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Alfred Sohn-Rethel (4 January 1899 – 6 April 1990) was a French-born German Marxian economist and philosopher especially interested in epistemology. He also wrote about the relationship between German industry and National Socialism.



Born in Neuilly-sur-Seine near Paris, Sohn-Rethel came from a family of painters and his father was a painter too. His mother came from the Oppenheim family and had influential relations with big business.

As his family did not want him also to become a painter, he was brought up by his uncle, the steel industrialist Ernst Poensgen. On Christmas 1915 he expressed a wish for a copy of Karl Marx Capital as a present. He received one and studied it intensively. Thrown out of home, although deservingly, he participated in the anti-war student protest in his first year at Heidelberg University in 1917.[1]

From 1920 Sohn-Rethel was a friend of the philosopher Ernst Bloch, and he met Walter Benjamin in 1921. He came to live in Positano in 1923–24, and Naples: philosophy of the broken recorded his fascination with the relaxed Neapolitan attitude to technology.[2] Between 1924 and 1927 he remained in Italy, "mainly in Capri, where Benjamin and Bloch were staying",[1] meeting Adorno and Kracauer also at Capri in 1924. He stayed in contact with different members of the Frankfurt School, to whom his theoretical concerns were close; however, they never established a close working relationship.

Sohn-Rethel received his doctorate with the Austrian Marxist Emil Lederer in 1928.[3] In his thesis he criticized the theory of marginal utility as a petitio principii because it implies the notion of number implicitly. Thanks to Poensgen he found a job as research assistant at the Mitteleuropäischer Wirtschaftstag (MWT). The MWT was a lobbying organization of the leading export industries. From 1931 to 1936 he worked 'in the cave of the lion' and watched and analyzed power politics from a very close distance. At the same time he had contacts with socialist resistance groups like Neu beginnen or Der rote Stosstrupp. In 1937 he emigrated via Switzerland and Paris to England. He wrote economic analyses for a circle close to Winston Churchill which were used against Neville Chamberlain's appeasement policy.

For a long time after the Second World War Sohn-Rethel was not really able to continue his theoretical work. He made a living teaching French. He joined the Communist Party and despite his disillusionment he was a member until 1972. The 1968 movement created a new interest in his work. At the funeral of Adorno he met the editor Unseld who encouraged him to crystallize his ideas in his major work Intellectual and manual labor. In 1978 Sohn-Rethel was appointed Professor for Social Philosophy at Bremen University. He died in Bremen in 1990.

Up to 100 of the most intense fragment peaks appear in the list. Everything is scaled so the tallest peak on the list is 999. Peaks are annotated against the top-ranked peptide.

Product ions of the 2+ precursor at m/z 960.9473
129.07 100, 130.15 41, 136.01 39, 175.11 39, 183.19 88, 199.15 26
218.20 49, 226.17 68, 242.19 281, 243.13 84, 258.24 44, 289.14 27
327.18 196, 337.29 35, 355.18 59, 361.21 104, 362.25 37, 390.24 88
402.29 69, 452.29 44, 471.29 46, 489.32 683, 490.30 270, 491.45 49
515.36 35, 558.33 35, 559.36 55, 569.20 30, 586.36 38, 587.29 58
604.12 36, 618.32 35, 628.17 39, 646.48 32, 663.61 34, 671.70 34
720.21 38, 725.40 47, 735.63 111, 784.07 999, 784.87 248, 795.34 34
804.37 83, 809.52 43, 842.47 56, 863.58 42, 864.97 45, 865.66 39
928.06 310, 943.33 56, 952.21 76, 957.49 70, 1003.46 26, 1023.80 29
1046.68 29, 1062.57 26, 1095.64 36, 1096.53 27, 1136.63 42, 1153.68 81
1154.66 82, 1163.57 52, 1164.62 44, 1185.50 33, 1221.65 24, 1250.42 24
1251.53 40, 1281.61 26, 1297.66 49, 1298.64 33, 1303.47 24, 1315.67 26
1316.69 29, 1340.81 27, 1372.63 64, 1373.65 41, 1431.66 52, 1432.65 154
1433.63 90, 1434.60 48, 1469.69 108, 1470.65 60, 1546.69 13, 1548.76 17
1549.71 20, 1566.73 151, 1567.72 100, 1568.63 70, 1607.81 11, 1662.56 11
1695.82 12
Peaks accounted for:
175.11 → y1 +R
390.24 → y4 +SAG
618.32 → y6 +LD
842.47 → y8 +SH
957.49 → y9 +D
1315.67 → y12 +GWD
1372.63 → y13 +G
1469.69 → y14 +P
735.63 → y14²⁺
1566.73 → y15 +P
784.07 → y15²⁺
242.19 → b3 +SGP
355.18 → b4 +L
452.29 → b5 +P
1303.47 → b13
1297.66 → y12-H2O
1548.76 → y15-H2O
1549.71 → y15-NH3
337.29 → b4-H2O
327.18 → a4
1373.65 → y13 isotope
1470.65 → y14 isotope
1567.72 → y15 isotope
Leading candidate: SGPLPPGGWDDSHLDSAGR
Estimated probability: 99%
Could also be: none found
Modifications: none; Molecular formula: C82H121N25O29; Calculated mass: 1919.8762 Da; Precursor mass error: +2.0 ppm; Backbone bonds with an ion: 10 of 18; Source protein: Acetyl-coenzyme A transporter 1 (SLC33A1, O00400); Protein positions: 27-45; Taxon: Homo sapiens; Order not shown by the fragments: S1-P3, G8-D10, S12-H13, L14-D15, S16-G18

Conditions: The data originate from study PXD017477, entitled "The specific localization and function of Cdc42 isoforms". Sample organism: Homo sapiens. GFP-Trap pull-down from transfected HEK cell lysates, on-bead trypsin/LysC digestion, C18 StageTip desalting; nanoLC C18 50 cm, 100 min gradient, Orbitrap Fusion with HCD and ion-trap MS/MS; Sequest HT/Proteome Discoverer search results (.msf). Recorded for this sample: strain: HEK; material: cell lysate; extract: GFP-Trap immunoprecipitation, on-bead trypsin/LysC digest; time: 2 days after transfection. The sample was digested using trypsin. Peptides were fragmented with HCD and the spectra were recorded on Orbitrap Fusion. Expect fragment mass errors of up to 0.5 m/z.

Sohn-Rethel's lifelong project was the combination of the epistemology of Kant with Marx's critique of political economy. When people exchange commodities they abstract from the specific goods. Only the value of these goods is important. This abstraction is called 'real abstraction' because it occurs during the physical event of exchange of commodities between two property owners. Sohn-Rethel believed this type of abstraction to be the real basis of formal and abstract thinking. All of Kant's categories such as space, time, quality, substance, accident, movement and so forth are implicit in the act of exchange. Readers of Marx will not be entirely surprised by such a genealogy, since Marx himself suggested that the ideas of freedom and equality, at least as we know them so far, are rooted in the exchange of commodities. Sohn-Rethel's work on the nature of 'real abstraction' has been amplified and extended by the writers of Arena (Australian publishing co-operative), especially the notion that a post-marxist social and historical analysis can be founded on the 'real abstraction' principle. An example of using Sohn-Rethel's idea of commodity occurs in Slavoj Zizek's work The Sublime Object of Ideology.

The second domain where Sohn-Rethel made important contributions was the study of the economic policies that favoured the rise of German fascism, much of which is based on first-hand knowledge gained from his time at the MWT. He insisted on the difference between different factions of capitalists, the more prospering industries close to Brüning and the less successful industries close to the Harzburger Front (Hugenberg, Hitler) namely coal, construction and steel - with the exception of Krupp. The endorsement of the compromise between industry and big agrarians at the shareholders' meeting of the IG Farben in 1932 paved the way for the dictatorship, according to Sohn-Rethel.


  • Intellectual and manual labour : a critique of epistemology, Atlantic Highlands, N.J : Humanities Press, 1977
  • Economy and class structure of German fascism, London, CSE Books, 1978


  1. ^ a b Alfred Sohn-Rethel, 'Preface', Intellectual and Manual Labour
  2. ^ The Ideal of the Broken-Down: On the Neapolitan Approach to Things Technical
  3. ^ Von der Analytik des Wirtschaftcns zur Theorie der Volkswirtschaft: Methodologische Untersuchung mit besonderem Bezug auf die Theorie Schumpeters, 1928. Published 1936.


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